The firm owns 83 long-term acute care hospitals nationwide and is known on Wall Street for its rapid growth. Kindred’s hospitals cater to patients who tend to stay at facilities about 30 days and have complex medical conditions; many are on ventilators or are recovering from surgery.
The chain said its total revenues in 2009 were more than $4 billion, which reflect income from its hospitals, nursing homes and home health businesses, financial disclosures say.
The firm’s 91-bed Ontario hospital has the highest-known collapse risk in the state, at 32 percent. The facility also had a profit margin that exceeded that of most California hospitals in 2008.
The hospital posted a 20 percent profit, far more than the average 3 percent profit for California hospitals that year, according to reports by state hospital finance authorities. Although the facility is required to report its financials to the state, it has no mandate to warn patients or staff of the precise risk its hospitals pose.
“If I had known (the collapse risk) when dad was there last summer I probably would have worried about it the entire time,” Cheryl Nakao of Walnut Grove wrote in an e-mail to California Watch. She said her father stayed in the Ontario facility for three weeks.
Carlos A. Moreno/California WatchAnita Cook worked at Kindred Healthcare's San Leandro hospital for 16 years but said managers did not share the potential dangers with staff, nor did hospital officials equip workers with the skills to protect patients in case of a quake.
Anita Cook was a clerk and technician at Kindred’s 99-bed San Leandro facility, where patients tend to stay for 50 days, state records show. Cook worked for 16 years at the four-story hilltop building. It has a 24 percent collapse risk, the third-highest known risk in the state.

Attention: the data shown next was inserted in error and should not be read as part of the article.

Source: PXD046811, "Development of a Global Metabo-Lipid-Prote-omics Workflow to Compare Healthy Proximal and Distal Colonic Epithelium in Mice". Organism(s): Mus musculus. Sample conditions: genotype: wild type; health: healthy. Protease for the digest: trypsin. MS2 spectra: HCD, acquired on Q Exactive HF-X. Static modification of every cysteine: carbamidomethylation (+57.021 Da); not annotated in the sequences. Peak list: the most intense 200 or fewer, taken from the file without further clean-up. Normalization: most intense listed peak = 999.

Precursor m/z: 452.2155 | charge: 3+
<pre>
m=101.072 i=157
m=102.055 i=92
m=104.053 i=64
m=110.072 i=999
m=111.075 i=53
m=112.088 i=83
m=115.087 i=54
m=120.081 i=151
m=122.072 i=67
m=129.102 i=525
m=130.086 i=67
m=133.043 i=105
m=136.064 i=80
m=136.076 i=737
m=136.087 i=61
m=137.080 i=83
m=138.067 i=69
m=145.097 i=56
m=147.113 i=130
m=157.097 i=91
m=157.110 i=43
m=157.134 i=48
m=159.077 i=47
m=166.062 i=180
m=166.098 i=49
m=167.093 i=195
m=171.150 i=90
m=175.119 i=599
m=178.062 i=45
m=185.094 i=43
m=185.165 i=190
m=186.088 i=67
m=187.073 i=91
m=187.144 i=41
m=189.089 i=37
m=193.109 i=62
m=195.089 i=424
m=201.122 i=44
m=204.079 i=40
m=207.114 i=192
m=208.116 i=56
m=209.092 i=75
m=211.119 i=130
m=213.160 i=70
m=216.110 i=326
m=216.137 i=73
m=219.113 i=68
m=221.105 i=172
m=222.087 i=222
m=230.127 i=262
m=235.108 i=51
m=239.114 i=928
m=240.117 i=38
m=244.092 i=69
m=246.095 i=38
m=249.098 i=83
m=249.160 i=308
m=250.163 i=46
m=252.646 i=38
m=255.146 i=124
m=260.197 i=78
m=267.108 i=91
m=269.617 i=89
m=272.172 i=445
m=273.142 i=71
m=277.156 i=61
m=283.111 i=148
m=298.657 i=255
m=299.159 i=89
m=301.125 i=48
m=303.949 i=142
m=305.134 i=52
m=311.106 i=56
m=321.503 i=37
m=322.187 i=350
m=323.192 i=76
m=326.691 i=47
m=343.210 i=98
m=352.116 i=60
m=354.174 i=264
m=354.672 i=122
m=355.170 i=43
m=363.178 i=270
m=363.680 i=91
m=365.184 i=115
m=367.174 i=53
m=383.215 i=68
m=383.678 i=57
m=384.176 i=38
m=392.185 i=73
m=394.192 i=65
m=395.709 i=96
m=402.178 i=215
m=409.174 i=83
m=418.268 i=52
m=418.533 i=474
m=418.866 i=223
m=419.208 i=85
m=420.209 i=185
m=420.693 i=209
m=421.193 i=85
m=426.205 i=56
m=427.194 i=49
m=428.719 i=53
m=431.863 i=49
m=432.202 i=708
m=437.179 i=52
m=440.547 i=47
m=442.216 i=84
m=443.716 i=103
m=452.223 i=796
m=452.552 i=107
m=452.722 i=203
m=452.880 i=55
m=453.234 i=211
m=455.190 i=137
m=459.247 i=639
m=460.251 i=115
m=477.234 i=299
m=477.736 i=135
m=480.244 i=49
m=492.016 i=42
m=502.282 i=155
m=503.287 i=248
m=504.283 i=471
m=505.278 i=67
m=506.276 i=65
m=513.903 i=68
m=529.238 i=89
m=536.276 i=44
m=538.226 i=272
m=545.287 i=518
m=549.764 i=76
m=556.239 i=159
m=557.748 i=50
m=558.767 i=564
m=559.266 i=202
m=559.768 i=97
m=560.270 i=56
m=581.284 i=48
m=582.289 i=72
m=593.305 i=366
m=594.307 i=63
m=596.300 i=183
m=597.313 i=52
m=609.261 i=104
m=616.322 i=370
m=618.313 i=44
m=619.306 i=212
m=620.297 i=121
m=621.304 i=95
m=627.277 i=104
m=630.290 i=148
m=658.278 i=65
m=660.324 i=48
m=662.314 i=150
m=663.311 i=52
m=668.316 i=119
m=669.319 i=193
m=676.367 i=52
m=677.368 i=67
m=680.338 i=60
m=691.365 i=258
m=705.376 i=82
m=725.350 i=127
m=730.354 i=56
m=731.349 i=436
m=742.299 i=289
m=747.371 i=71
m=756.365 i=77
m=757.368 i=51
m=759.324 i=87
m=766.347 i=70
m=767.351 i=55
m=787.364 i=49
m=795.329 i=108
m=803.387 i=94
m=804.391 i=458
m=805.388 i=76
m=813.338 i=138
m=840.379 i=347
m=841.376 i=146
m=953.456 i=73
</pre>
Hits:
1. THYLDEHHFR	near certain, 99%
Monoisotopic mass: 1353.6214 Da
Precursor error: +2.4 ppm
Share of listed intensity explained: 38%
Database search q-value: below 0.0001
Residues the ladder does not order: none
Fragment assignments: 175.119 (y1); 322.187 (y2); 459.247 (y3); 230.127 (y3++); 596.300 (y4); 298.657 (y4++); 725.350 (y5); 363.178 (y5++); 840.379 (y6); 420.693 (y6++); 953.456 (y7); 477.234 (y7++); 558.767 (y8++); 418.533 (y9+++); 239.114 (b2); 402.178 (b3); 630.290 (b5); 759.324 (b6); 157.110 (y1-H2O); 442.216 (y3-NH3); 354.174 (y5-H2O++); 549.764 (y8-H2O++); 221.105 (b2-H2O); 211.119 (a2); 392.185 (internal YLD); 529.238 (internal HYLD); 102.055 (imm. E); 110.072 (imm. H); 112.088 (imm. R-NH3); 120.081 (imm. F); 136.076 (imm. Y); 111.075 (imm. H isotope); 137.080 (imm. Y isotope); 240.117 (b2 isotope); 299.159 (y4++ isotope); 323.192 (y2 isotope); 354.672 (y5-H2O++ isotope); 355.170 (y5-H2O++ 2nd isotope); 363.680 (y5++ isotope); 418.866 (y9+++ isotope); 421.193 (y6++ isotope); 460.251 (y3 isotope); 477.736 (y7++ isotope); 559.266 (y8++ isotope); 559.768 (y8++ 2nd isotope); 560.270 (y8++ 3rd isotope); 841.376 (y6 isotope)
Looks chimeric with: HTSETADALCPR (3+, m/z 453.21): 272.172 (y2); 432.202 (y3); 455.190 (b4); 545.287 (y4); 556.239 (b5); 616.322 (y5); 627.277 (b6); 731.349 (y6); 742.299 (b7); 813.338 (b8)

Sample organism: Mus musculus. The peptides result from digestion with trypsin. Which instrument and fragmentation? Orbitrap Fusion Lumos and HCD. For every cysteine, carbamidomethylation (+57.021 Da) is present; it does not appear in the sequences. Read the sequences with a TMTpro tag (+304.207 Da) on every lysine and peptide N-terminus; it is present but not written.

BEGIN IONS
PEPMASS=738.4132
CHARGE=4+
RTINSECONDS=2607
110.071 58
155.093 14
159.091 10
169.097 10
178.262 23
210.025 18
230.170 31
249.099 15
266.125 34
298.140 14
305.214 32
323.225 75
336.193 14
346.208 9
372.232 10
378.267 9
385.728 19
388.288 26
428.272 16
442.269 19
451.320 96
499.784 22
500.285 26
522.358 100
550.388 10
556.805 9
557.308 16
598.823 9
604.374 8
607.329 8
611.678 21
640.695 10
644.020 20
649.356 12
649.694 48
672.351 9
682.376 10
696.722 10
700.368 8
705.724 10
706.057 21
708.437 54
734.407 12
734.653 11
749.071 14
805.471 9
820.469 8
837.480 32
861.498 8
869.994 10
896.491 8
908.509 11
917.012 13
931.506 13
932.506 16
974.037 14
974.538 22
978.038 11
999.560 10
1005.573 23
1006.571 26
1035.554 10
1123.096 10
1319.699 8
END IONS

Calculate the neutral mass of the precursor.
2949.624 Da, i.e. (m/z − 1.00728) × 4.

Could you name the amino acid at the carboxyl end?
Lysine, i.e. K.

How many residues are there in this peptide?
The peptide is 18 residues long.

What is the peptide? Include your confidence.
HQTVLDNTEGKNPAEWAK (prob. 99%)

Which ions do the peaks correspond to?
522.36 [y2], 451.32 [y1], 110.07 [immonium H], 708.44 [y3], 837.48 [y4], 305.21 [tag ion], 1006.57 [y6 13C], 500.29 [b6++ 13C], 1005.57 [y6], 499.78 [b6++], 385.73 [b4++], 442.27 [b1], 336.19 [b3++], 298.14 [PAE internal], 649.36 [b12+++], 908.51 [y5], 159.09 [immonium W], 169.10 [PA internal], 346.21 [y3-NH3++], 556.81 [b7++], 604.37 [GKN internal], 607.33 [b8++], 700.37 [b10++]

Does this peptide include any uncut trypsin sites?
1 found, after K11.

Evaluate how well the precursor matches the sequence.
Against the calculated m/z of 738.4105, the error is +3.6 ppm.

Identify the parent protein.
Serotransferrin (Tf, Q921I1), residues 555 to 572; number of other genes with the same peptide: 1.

“That’s terrible,” said Cook, who expressed concern that she had not been trained in how to help patients in case of a quake.
She said she went out of her way to dance for patients on birthdays or call them “handsome” and “diva” to cheer them up. State hospital authorities and hospital management, she said, should take the same care in ensuring that staff know how to help save lives in case of a quake.
“(Management) gets paid to protect patients,” Cook said. She was fired this month for what she described as outspoken advocacy for patients and staff.
Kindred Hospital San Francisco Bay Area issued a statement saying it does not discuss internal personnel issues but noted that it reviews emergency plans during orientation with new employees.
The company also emphasized that it does look out for staff. A May presentation to investors said Kindred’s management philosophy includes “taking care of our people” and focusing “on quality and customer service.”
The company plans to meet all seismic safety deadlines by 2013, according to a statement sent to California Watch [PDF]. Kindred officials said they have spent $3.5 million in engineering and construction for the upgrades.
The company statement also said Kindred has been “proactive and transparent” in submitting reports to state officials, noting that more than 100 other hospitals have started the process of calculating their collapse risk scores. But, Kindred’s statement noted, those hospitals have not given officials the information needed to calculate a final score.